Electron donating groups (EDG) with lone pairs (e.g. -OMe, -NH2) on the atoms adjacent to the p system activate the aromatic ring by increasing the electron density on the ring through a resonance donating effect.  The resonance only allows electron density to be positioned at the ortho- and para- positions. Hence these sites are more nucleophilic, and the system tends to react with electrophiles at these ortho- and para- sites.  schematic diagram to show sites of attack with an electron donating group present
resonance donation of an electron donating group

 
 
Electron withdrawing groups (EWG) with p bonds to electronegative atoms (e.g. -C=O, -NO2) adjacent to the p system deactivate the aromatic ring by decreasing the electron density on the ring through a resonance withdrawing effect.  The resonance only decreases the electron density at the ortho- and para- positions. Hence these sites are less nucleophilic, and so the system tends to react with electrophiles at the meta sites. schematic diagram to show sites of attack with an electron withdrawing group present
resonance withdrawal of an electron donating group

Halogen substituents are a little unusual in that they are deactivating but still direct ortho- / para-. The reason is that they are both inductive electron withdrawing (electronegativity) and resonance donating (lone pair donation).  The inductive effect lowers the reactivity but the resonance effect controls the regiochemistry due to the stability of the intermediates.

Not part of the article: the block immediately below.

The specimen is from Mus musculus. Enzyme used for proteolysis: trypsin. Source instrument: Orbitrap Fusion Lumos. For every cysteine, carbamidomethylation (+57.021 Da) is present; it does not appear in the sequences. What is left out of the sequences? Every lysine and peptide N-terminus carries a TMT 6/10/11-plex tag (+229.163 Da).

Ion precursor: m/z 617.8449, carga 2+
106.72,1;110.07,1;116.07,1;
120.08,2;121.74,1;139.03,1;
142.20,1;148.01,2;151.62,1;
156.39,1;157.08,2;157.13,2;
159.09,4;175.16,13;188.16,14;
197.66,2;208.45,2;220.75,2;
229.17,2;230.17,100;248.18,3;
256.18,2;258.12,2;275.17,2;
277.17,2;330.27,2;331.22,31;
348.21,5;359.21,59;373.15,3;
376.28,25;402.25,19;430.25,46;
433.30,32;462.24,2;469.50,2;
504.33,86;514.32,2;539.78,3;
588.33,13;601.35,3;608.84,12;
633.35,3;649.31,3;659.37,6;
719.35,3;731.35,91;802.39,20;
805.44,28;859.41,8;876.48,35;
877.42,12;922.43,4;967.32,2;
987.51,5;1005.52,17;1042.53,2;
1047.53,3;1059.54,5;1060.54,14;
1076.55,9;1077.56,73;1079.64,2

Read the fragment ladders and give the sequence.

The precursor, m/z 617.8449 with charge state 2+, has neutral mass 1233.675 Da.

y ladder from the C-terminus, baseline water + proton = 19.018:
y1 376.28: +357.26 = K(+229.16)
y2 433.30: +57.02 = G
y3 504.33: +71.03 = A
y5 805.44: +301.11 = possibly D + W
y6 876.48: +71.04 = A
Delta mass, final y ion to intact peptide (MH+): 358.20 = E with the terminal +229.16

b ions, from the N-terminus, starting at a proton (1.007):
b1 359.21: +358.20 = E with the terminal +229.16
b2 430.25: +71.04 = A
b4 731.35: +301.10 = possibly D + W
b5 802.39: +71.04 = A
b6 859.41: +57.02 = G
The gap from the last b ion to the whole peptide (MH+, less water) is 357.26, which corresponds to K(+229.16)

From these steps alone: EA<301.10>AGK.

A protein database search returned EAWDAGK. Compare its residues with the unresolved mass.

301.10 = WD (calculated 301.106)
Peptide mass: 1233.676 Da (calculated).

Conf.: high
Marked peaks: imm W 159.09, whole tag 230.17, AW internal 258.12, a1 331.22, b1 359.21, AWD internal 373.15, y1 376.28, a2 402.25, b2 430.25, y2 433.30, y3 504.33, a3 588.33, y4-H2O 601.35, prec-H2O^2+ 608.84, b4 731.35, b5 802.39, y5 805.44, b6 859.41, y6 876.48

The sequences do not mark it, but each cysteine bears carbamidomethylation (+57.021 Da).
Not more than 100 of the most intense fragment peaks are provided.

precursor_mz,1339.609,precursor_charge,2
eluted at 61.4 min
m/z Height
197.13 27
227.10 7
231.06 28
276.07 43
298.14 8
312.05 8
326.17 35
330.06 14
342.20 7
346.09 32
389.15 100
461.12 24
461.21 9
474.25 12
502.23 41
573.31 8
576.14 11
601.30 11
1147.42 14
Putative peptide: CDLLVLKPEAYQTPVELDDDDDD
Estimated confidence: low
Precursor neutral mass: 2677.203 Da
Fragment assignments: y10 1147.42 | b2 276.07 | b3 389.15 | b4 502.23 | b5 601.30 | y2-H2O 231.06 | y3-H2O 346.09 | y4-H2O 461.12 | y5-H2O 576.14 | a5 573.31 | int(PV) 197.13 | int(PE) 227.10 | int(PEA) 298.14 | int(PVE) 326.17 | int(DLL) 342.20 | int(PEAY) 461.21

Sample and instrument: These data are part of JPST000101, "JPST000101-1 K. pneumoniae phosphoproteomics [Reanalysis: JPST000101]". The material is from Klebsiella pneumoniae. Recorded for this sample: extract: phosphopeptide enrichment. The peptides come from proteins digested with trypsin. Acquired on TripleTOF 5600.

Besides the electronic effects, substitutents can also influence product distributions due to steric effects.  From the following data, notice how the yield of the para-nitro product increases as the size of the alkyl group -R increases and "blocks" the ortho- positions.

steric effects in electrophilic aromatic substitution
-R
%
%
%
-CH3
58
4
37
-CH2CH3
49
6
49
-CH(CH3)2
30
8
62
-C(CH3)3
16
11
73

 

The regioselectivity for further substitution of disubstituted benzenes can usually be predicted by looking at the cumulative effects of the substituents.

As a suggested method, look at each of the substituents, label their directing effects, then indicate the sites where they would promote reactivity  with small arrows. Some issues that can arise are shown by the following worked examples:
 

predicting regioselectivity of polysubs. benzenes